Sometimes when we catalogue a collection, an interesting story appears as a tangent. The life of Arthur Arathoon Paul is one of those stories.
We’ve recently been working on the Society for the Promotion of New Music archive. Amongst the papers was a box of creative writing from someone called “Arthur Arathoon Paul”. His unusual middle name was intriguing, particularly as a quick search seemed to suggest that he wasn’t a professional musician, or composer. As I love a historical puzzle, I decided to look a bit deeper.
Helpfully, a colleague had come across some more clues – it seemed that Arthur had left the SPNM around £100,000 in his will (about £1.7 million today) in 1967. And there seemed to be a connection to a G. Paul who was involved in music in some way. Thus armed, I took to the internet. A quick websearch suggested that that unusual name, ‘Arathoon’ was Armenian in origin. Thanks to a well known genealogy website, I found an Arthur in several British records and followed the breadcrumbs. This is his story…
Who was Arthur Paul?
He was born in 1896 in Singapore, in the Straits Settlement (part of the British Empire) to Thaddeus Paul and Mary Pauline Arathoon. Arthur’s parents were both from important Armenian families in Singapore, a small number of whom (including the Paul, Arathoon, Sarkies and Stephens families) had built properties including hotels, churches and were merchants and traders.
It’s worth noting that these “Armenians” were actually from the city of Isfahan, which is in modern-day Iran.
The first we see of Arthur in British documents is the 1901 Census. He appears to be staying with his mother and older sister Mary Sophia in Dulwich, London (helpfully for us), with the Stephens family.
By 1911 the Pauls (now with younger son Gerald but not Thaddeus) were living permanently in Hampstead, London, with a small staff of servants. They lived alongside merchants and stockbrokers, and the odd celebrity.
Arthur next appears in 1915 when he joined the 28th London Battalion (the ‘Artists Rifles’). Incidentally, their headquarters in London is now a venue called The Place which hosted SPNM concerts.
He enlisted on the 11/12/15, went to France on 5/3/16 and was sent home 6/7/16 then was then discharged in September 1916! So he had a pretty short war. The reason for discharge was “being no longer fit physically for war service”. Considering that the 1/28 Rifles were running an Officer Training Corps base at the time, it looks like he was injured in a training accident. From the dates in his creative writing books, Arthur spent the rest of the war staying at Selma and East Cliff Manisions in Bournemouth writing jocular romantic short stories.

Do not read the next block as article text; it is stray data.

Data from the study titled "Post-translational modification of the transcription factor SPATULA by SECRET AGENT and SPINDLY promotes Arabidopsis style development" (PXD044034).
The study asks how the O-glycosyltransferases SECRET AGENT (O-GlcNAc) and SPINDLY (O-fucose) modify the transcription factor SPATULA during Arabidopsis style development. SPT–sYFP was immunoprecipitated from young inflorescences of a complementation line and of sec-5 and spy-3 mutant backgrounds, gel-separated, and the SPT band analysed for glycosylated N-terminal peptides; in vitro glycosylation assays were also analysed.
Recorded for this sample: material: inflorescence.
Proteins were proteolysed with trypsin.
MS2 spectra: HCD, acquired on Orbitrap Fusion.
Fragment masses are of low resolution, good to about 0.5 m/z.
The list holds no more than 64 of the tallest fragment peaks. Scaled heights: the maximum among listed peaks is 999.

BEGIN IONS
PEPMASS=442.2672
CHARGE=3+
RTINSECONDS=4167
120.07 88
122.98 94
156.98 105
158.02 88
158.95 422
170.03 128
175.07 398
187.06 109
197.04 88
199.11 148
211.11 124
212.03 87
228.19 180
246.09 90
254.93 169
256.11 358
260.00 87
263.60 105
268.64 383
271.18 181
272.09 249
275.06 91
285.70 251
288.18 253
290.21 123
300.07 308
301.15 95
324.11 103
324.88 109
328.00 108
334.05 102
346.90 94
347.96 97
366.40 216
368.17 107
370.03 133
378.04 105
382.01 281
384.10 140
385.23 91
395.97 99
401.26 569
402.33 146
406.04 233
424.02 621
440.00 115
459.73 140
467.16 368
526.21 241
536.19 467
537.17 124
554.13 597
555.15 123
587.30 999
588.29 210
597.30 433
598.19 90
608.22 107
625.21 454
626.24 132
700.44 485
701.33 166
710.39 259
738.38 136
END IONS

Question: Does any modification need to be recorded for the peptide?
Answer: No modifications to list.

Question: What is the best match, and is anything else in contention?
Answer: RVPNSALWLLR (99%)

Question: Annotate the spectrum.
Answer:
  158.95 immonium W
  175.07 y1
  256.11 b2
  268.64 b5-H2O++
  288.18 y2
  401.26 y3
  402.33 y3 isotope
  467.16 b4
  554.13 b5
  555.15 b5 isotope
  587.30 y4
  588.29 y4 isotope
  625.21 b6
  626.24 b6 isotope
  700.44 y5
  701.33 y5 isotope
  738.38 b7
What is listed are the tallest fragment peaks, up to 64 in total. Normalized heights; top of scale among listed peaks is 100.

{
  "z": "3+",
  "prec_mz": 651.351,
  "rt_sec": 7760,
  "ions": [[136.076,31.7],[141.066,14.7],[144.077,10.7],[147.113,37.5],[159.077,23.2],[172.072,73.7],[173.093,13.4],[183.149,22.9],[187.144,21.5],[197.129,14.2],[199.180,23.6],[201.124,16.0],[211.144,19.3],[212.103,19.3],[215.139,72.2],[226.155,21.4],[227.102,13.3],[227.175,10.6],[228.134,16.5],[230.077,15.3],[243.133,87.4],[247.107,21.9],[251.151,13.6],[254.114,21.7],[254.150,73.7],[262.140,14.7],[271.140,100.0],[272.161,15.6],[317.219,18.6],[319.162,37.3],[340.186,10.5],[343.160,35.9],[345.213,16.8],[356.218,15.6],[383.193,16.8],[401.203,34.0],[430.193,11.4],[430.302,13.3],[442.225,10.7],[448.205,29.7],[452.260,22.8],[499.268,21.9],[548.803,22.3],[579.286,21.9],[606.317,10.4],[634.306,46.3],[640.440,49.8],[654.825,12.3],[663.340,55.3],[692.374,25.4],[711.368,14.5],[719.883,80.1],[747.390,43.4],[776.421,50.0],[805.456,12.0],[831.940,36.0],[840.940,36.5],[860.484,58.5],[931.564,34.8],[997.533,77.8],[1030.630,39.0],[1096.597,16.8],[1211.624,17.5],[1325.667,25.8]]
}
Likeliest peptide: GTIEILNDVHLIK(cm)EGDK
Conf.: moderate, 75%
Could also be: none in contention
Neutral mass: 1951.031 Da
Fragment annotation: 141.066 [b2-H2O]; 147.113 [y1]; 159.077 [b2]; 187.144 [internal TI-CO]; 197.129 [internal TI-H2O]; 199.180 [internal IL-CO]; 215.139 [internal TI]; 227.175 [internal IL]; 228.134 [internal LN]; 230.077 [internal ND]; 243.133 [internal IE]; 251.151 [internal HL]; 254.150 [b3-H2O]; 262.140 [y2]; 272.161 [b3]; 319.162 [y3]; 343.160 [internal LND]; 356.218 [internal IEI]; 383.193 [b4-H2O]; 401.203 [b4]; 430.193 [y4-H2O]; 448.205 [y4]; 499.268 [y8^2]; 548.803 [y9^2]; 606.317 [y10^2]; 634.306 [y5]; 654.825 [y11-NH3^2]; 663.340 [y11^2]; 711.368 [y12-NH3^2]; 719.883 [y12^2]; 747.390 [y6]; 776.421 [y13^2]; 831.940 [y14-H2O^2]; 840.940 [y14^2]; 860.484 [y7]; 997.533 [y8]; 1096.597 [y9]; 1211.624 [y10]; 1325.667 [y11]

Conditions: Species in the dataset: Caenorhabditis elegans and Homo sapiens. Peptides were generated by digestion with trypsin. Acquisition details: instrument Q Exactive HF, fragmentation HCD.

After the war Arthur became an independent gentleman. When asked to give a profession, he used ‘merchant’ (perhaps when helping with the family business) and ‘author’. A selection of his poems was published in 1929 but the rest seem to be unpublished. He also had a go at writing music in the 1940s and we have his manuscript book with this work.
Arthur never married and died without a direct heir (more on that below).
So what about his family? His elder sister Mary married a Mr Galistan/Galestan (another prominent family from Singapore).
Gerald, his younger brother, was born c. 1904. Gerald trained as a barrister following education at Pembroke College. He worked for a firm called Escombe, Mcgrath and Co before quitting to run the family business on the death of his father Thaddeus. In his spare time Gerald was a songwriter.
In the 1920s he collaborated with Billy Mayerl on the compostion of songs like, ‘Love’s Lottery’ ‘Did Tosti Raise His Bowler Hat (When He Said Goodbye)’, I Loved, I Lost‘, ‘Lullaby Baby’ and Georgie Porgie which was a big hit. He was credited as the lyricist Gee Paul. He also wrote the song Never Again on his own.
Arthur’s immediate family faced almost complete tragedy in the 1930s-1940s.
Mary Sophia (already a widow) died in 1930, leaving a small fortune to her father Thaddeus. He then passed away, in London, the following year. Most tragically, Gerald died of heart disease, still in his 30s, just before Christmas 1938, leaving a small part of his own fortune to a charity helping poor or sick musicians. He died shortly before the premiere of Keep Smiling, and so never got to see his song on the big screen. Finally, Arthur’s mother Mary died in 1942. Arthur was the only one left.
However, one last breadcrumb from the archive shows that he still had some family in Britain.
Arnold (1909-1971) and Cecil (1913-1983) were the sons of Mary Arathoon’s sister Lily and were Arthur’s cousins. Both lived in the North of England.
We still haven’t completely solved the mystery of why Arthur left a fortune to the SPNM, but they were very glad he did. Following years of financial insecurity, the money allowed them stability at a crucial time and contributed to the future careers of composers such as Peter Maxwell Davies. If you know anything about this fascinating family please get in touch!